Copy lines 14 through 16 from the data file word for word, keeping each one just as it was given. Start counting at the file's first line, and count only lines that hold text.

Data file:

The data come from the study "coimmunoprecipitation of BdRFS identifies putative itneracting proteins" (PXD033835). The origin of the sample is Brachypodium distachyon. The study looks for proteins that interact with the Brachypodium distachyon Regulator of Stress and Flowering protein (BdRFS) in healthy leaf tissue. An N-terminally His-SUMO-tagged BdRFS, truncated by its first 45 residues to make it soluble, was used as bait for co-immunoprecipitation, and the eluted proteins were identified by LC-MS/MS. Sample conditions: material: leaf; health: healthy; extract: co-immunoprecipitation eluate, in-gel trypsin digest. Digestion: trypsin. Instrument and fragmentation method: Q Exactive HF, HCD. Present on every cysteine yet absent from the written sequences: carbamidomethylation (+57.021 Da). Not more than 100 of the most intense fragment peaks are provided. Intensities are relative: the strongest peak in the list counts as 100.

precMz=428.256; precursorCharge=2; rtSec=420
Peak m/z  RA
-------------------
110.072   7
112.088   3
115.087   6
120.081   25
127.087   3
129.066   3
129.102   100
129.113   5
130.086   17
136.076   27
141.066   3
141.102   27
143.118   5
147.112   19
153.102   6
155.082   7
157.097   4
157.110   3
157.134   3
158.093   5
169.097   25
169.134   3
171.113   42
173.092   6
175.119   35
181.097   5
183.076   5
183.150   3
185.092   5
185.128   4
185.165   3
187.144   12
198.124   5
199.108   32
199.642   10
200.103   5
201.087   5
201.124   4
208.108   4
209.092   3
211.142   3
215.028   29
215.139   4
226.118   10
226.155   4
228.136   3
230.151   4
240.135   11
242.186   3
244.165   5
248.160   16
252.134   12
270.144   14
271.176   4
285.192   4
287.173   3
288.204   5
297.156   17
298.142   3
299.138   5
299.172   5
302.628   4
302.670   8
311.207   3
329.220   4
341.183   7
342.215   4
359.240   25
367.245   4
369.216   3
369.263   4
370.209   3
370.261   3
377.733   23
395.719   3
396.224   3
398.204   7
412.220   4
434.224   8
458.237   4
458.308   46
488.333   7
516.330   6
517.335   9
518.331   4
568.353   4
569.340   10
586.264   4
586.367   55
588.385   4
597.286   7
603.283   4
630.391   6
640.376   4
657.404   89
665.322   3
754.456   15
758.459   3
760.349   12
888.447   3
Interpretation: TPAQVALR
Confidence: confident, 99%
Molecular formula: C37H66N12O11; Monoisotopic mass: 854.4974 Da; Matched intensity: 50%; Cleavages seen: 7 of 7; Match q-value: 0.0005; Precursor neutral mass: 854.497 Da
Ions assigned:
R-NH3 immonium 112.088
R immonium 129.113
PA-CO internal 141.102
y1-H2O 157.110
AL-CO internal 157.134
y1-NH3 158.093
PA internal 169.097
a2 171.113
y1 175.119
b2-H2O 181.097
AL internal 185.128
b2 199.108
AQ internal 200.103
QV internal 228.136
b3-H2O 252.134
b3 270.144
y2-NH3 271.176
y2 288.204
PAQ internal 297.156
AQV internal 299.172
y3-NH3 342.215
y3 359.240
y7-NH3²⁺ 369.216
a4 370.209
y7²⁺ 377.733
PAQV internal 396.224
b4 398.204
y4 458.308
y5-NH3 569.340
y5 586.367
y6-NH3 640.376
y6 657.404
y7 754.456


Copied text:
136.076   27
141.066   3
141.102   27